Listening to scientific advice on pandemic

 

Sir, – As somebody who previously worked in the UK NHS and who has family and good friends there, I take a particular interest in that country’s handling of the Covid-19 pandemic. This helps to provide perspective on our successes and failures, but also to better understand the reasons for these.

The number of cases of infection and deaths in the UK have been comparatively high by international standards, and greater than our own. However, they were quicker than us in starting their vaccination programme. Currently, they have relaxed public health measures in the face of increasing numbers of the Delta variant but time will tell the wisdom or otherwise of that approach. Here, we have made significant progress in vaccinating the population, but we have been more cautious in relaxing lockdown measures.

In Ireland, there has been frustration in some quarters at how Nphet has operated and the advice it has given. Similarly, the National Immunisation Advisory Committee (Niac) has occasionally come in for criticism because the advice on vaccination has not been quick enough or considered too cautious. Both bodies have considerable professional and scientific expertise and are largely autonomous, with the Government as the executive deciding to take their advice, in full, in part, or not all. Sensibly, both governments during the pandemic have accepted in large measure this scientifically based advice and this has been to the benefit of the Irish population. In the UK, the prime minister pronounces what steps are to be taken, flanked by the chief scientific and medical officers, but with the sense that those two individuals are under some pressure to agree with what has been decided politically.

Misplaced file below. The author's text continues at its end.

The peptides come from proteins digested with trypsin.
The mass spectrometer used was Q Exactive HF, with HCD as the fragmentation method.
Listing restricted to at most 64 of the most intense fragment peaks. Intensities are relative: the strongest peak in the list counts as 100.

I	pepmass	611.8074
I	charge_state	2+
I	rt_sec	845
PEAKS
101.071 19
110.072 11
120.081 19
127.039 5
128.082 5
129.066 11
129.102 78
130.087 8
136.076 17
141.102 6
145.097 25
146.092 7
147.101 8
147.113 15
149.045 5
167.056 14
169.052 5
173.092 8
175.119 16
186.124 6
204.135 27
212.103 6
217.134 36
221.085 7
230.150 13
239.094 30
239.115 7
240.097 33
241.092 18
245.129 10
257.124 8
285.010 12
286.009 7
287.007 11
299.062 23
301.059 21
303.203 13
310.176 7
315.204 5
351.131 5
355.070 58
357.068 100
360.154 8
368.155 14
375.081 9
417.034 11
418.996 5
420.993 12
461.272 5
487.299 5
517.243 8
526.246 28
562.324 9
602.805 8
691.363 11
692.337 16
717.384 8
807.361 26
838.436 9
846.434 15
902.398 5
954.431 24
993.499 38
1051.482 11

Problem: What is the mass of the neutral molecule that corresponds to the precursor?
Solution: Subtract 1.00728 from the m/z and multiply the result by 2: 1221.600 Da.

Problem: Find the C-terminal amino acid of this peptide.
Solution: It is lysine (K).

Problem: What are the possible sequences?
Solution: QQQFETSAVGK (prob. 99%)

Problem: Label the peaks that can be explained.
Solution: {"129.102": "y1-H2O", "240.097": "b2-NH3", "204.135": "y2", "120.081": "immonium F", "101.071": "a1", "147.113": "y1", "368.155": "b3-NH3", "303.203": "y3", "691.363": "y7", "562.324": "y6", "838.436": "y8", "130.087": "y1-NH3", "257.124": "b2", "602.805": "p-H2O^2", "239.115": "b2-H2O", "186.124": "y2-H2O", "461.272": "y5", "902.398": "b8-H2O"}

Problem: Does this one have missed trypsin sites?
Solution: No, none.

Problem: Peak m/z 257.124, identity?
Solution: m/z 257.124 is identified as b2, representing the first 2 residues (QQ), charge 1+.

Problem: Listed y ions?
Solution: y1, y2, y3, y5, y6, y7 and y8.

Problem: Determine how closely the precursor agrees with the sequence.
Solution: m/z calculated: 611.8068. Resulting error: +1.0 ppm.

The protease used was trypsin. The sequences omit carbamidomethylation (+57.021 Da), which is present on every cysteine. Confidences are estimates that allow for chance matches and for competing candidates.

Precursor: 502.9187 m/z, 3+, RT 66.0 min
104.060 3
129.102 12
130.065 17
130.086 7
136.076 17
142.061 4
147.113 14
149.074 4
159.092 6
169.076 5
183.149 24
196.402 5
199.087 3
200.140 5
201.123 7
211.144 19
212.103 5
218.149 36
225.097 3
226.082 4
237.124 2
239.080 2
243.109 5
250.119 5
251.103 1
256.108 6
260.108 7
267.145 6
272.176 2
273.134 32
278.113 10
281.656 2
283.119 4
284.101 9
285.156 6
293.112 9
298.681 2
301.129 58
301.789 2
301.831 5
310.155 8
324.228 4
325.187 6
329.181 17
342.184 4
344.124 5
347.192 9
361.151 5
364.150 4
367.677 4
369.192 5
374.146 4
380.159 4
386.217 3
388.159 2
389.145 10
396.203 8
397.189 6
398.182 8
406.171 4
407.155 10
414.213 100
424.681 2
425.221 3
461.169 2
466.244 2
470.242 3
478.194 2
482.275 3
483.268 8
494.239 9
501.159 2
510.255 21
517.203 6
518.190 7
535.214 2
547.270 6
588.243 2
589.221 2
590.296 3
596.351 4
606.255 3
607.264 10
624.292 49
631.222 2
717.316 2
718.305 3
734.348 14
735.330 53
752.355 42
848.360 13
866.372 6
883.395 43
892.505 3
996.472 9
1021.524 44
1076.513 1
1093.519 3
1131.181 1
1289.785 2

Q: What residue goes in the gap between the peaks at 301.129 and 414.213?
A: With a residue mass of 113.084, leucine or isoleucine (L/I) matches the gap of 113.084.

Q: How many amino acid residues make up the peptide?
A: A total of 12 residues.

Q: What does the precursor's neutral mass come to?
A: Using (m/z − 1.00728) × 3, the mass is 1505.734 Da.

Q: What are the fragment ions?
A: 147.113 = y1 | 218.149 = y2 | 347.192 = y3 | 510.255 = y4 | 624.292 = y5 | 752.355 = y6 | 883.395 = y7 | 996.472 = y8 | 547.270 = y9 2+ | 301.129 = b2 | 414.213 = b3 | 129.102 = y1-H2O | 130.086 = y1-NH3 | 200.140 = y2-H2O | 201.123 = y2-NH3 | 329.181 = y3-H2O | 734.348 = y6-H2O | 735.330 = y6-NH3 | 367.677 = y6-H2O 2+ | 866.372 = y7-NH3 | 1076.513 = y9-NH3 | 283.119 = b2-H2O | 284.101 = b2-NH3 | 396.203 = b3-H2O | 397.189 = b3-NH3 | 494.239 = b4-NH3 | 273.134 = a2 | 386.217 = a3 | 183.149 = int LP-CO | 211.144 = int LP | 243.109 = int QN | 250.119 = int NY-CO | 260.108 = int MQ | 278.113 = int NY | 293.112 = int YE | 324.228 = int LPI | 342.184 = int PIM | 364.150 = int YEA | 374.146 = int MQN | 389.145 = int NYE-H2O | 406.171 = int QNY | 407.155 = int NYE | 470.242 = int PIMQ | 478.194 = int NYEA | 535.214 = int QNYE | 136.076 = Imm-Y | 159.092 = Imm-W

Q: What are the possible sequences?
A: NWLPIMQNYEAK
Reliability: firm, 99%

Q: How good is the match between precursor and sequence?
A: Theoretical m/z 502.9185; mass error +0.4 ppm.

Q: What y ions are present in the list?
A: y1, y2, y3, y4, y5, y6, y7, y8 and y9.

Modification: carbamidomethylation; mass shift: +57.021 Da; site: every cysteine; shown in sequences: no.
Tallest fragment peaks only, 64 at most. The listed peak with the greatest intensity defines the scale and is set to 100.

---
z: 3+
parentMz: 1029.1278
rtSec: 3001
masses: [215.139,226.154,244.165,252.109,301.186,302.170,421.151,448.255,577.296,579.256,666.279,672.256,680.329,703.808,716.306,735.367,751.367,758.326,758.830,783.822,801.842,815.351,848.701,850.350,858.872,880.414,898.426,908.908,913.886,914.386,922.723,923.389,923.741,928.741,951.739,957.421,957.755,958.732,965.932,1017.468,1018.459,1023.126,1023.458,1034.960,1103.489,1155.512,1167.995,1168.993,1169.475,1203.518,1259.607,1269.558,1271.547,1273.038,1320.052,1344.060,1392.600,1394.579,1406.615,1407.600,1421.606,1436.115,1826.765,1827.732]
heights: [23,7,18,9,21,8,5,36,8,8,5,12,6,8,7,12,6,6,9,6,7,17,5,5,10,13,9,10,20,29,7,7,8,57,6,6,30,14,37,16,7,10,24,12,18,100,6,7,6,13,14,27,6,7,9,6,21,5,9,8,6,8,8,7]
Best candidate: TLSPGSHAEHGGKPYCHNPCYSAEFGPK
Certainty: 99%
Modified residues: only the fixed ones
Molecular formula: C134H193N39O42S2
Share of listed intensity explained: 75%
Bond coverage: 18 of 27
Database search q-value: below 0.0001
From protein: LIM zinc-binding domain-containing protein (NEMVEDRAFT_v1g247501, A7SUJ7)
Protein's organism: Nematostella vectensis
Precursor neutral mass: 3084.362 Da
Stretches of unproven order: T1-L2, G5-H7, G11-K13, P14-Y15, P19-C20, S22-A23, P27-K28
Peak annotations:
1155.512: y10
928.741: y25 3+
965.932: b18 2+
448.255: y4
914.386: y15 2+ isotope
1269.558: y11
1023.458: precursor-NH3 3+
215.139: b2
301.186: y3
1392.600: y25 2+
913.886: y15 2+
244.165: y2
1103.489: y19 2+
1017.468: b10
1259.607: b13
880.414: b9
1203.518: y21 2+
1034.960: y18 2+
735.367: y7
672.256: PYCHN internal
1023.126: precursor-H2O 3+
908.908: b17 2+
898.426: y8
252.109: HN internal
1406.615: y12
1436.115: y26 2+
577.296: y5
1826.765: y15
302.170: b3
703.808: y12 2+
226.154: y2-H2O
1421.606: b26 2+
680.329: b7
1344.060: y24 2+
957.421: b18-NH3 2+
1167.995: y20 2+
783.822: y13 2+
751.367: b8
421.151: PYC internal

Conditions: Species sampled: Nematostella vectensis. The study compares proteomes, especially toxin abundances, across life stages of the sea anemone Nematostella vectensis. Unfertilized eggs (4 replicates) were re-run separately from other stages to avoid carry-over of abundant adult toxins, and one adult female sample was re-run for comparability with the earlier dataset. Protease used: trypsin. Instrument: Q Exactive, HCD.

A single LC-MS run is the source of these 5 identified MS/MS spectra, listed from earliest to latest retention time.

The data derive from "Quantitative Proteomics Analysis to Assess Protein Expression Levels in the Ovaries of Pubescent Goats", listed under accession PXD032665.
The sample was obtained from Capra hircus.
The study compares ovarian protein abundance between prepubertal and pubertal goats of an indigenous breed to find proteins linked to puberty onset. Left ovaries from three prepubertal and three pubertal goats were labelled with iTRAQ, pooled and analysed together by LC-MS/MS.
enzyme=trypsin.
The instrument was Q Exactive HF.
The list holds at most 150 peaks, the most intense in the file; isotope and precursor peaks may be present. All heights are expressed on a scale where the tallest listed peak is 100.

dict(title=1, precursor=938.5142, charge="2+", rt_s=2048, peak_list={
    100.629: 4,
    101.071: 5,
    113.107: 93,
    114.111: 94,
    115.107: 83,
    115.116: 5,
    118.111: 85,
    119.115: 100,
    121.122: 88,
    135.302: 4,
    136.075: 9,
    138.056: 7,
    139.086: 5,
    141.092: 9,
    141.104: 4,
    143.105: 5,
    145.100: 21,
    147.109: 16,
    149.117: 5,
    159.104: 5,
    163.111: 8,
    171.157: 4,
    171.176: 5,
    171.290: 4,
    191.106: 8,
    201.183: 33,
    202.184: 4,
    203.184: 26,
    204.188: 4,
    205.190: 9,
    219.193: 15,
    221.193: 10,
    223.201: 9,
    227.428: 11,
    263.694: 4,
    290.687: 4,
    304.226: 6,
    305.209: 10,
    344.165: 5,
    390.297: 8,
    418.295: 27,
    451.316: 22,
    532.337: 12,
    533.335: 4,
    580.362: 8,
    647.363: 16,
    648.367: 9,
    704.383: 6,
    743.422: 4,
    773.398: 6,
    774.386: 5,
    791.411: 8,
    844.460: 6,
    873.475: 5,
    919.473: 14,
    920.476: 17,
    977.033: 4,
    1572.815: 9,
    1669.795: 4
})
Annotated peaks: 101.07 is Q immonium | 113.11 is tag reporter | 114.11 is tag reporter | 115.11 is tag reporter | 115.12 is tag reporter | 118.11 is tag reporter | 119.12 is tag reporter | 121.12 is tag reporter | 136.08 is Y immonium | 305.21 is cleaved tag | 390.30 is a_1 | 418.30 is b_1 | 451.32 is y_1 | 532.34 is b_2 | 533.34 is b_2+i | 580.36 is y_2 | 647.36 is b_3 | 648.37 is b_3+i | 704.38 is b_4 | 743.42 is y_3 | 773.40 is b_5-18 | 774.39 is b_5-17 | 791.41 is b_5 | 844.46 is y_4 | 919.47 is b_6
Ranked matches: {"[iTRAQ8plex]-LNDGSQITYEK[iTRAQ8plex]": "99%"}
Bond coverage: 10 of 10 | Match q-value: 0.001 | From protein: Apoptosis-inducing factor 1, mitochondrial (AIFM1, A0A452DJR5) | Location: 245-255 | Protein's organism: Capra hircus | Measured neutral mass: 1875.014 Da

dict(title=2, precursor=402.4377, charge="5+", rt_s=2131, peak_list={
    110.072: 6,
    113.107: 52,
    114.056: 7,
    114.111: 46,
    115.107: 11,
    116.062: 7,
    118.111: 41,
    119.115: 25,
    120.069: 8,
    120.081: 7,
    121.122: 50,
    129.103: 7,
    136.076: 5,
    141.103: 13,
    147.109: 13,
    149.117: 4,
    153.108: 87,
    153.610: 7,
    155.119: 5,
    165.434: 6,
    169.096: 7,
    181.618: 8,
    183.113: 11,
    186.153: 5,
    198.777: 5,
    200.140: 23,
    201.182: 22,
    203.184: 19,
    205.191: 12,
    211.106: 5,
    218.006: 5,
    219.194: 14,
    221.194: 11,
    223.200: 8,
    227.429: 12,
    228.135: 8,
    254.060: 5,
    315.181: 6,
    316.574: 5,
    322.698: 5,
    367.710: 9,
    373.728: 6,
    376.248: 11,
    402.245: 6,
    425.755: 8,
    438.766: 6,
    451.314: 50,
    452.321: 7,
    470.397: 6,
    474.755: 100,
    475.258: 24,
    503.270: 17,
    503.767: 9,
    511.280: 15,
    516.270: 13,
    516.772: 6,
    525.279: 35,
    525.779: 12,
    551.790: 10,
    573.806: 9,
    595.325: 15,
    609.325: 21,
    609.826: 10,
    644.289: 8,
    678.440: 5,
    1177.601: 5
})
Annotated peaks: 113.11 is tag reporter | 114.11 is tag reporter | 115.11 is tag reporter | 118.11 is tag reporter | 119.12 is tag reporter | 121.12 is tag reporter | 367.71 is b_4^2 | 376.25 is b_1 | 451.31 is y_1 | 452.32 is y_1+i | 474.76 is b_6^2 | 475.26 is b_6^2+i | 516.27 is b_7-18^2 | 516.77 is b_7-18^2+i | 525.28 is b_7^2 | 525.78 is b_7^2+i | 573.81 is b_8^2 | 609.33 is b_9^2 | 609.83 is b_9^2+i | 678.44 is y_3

The high vaccination uptake and generally good compliance with public health advice in Ireland are hugely welcome. Is this because Irish people perceive that the advice on vaccination and public health measures are scientifically driven and adopted by politicians rather than being decided on by the politicians to serve political ends? The necessity for advisory bodies to call it as it is remains absolutely paramount, even if that sometimes means that we have to be patient and wait for the data to be analysed and the advice delivered. Furthermore, when we get the advice, it may not be what we wanted to hear. However, that degree of separation of the advisory bodies from the Government has served us well because the public believe that what they are being asked to do derives from expert bodies based on the evidence. While we have made some mistakes in managing the pandemic, the governance around the role and remit of the advisory bodies and their relationship with the Government has not been one of them. – Yours, etc,

HILARY HUMPHREYS,

Professor of Clinical

Microbiology,

Royal College of Surgeons

in Ireland,

Consultant Microbiologist,

Beaumont Hospital,

Dublin 9.